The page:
Design & Planning Furniture

How to Make a Kitchen more Eco-friendly

Eco-friendly homes are all the rage right now, with many consumers attempting to adopt a more sustainable lifestyle long-term. Helping the planet is about more than just recycling and refusing to buy single-use plastics, and those taking it seriously have already started incorporating environmentally conscious practices into their home design and buying choices.

Here, we discuss several ways in which to make a kitchen more eco-friendly.

Responsible shopping habits

Purchasing kitchenware and furniture in materials such as wood and stone can prove to be a far more eco-friendly alternative over plastic, and is actually just as robust and long-lasting. Natural materials make a home have a lovely, rustic feel and can work perfectly for flooring, kitchen countertops and furniture.

When designing a new kitchen or renovating an existing one, it is important to keep sustainability in mind. Purchasing from a local retailer not only allows you to support the small high street stores, but also means you will be reducing your carbon footprint. There are plenty of independent UK and London kitchens specialists out there, many of which focus on maximising eco-friendliness.

Durable furniture

Kitting out the home certainly does not come cheap, and many of us will actively purchase low-priced furniture, knowing full well it is not likely to stand the test of time. Unfortunately, this is what is known as a “false economy”, and the cost spent replacing poor quality items throughout the years tends to offset the initial expenditure we could have used to purchase durable, high-quality pieces that last for many years, if not decades. Replacing furniture every few years is simply not sustainable or cost-effective, so be sure to think carefully about the materials, brand and quality you are choosing when buying furniture.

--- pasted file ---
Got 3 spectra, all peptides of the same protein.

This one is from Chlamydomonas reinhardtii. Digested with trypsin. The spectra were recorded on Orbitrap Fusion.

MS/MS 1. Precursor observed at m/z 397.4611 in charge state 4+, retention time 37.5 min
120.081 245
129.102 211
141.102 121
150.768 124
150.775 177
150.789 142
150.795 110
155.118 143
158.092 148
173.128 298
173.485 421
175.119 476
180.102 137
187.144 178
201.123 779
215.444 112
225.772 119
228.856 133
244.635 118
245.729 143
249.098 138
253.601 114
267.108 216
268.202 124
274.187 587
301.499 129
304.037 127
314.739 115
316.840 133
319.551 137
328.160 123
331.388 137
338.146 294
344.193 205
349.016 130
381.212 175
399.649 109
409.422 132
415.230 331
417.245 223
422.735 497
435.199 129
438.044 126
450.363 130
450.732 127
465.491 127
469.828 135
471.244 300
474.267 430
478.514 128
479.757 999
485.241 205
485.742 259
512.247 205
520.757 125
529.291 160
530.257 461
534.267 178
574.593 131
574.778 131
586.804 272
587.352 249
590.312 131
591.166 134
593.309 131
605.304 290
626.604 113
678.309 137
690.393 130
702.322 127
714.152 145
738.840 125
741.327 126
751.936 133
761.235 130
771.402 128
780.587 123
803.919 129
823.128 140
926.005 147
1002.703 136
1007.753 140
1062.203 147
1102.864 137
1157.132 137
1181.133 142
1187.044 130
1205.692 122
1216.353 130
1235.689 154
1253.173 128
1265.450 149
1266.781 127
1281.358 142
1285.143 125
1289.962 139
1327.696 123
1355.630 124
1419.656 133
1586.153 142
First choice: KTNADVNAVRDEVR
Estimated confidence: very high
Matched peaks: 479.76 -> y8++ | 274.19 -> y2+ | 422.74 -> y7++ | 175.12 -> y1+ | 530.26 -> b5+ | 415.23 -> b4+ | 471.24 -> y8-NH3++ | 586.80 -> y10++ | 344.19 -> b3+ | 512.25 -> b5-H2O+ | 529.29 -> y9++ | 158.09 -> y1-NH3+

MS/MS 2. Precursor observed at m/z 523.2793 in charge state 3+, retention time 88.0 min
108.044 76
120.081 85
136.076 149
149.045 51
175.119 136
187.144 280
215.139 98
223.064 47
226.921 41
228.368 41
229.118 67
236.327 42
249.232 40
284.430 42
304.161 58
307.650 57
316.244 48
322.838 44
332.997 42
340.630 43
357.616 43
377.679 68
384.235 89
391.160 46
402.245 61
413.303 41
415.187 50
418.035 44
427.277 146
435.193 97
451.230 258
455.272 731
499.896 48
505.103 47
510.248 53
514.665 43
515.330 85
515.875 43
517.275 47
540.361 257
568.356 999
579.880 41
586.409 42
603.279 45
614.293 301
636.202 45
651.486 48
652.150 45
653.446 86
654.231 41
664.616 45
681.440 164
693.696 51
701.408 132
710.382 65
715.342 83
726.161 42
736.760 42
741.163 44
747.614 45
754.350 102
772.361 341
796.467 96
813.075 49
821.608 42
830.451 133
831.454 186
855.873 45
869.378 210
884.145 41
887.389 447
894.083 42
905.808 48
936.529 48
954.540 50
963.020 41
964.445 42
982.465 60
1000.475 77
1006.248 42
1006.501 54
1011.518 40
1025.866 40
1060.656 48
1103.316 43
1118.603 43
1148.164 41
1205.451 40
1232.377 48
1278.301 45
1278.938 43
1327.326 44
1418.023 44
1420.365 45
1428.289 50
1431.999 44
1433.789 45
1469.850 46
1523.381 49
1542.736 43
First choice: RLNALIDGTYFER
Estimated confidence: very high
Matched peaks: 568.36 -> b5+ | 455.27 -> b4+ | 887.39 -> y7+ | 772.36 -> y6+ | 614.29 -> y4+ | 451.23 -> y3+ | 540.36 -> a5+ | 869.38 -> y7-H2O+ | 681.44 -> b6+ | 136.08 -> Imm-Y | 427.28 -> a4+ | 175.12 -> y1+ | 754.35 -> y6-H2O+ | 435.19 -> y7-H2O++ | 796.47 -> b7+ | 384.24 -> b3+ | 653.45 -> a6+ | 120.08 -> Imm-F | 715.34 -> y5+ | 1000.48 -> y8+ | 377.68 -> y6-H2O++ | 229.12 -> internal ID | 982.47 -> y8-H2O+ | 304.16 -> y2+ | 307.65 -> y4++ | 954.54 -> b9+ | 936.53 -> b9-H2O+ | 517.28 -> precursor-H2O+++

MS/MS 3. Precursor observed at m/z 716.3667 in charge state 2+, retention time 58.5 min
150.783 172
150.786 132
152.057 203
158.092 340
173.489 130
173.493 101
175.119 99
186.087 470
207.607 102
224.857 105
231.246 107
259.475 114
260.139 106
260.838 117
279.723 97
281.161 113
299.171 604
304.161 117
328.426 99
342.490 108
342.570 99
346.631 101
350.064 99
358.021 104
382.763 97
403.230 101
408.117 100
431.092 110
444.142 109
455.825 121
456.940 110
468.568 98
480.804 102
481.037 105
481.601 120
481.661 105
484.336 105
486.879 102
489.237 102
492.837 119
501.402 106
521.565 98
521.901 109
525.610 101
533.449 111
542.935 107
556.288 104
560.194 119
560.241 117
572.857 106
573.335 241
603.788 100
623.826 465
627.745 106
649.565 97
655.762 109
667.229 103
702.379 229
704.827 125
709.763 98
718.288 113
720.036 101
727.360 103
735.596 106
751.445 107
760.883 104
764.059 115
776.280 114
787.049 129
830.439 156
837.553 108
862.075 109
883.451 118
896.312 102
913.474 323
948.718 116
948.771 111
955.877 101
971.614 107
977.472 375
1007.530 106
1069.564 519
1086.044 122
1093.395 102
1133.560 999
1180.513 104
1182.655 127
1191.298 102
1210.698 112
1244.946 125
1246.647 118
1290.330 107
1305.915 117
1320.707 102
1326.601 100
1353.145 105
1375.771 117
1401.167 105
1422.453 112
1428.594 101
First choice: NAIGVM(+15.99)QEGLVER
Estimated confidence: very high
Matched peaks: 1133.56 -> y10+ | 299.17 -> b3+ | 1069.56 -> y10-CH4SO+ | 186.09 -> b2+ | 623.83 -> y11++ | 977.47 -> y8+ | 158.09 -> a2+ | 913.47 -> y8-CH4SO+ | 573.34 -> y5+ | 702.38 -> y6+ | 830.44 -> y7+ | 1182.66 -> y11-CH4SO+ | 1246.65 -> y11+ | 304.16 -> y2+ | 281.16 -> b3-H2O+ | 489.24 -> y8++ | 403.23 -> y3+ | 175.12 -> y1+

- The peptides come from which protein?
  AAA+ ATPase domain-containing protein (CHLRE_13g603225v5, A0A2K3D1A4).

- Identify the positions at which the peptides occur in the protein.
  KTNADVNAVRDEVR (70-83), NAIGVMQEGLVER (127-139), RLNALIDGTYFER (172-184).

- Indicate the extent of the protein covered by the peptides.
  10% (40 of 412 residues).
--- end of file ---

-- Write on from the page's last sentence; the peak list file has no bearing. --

Alternatively, there are plenty of second-hand auction sites and car boot sales in which people are selling their unwanted furniture for a small fee (and sometimes completely free!), many of which are still in excellent condition. This helps keep the pieces in rotation for as long as they are fit, preventing them from ending up in a landfill.

Energy efficient appliances

Appliances with energy efficiency built-in are becoming more and more prevalent, as savvy consumers seek to lower their energy bills and go greener at the same time. There are plenty of models on the market that meet this growing demand, such as cookers with low-heat settings, ECO kettles and energy efficient washing machines. Before making any purchase, simply take a look at the appliance’s energy star rating, which indicates how environmentally-friendly it is.

The Energy Saving Trust notes that around £30 per year on average is wasted by households leaving their appliances on standby mode. As such, turning off appliances when not in use helps both the planet and your wallet!

Changing our habits

Making small, positive changes to the way we live can steadily impact the earth around us. Beyond buying choices, there are several things we can all do to make the home more eco-friendly:

  • Bulk cook and plan ahead to save on food and packaging waste, as well as reducing carbon footprint from travelling to and from the supermarket via car.
  • Use glass containers over plastic, which is much harder to recycle.
  • Purchase from local, independent shops or food markets.
  • Have a separate recycling bin and educate other people living with you on which materials belong in which bins.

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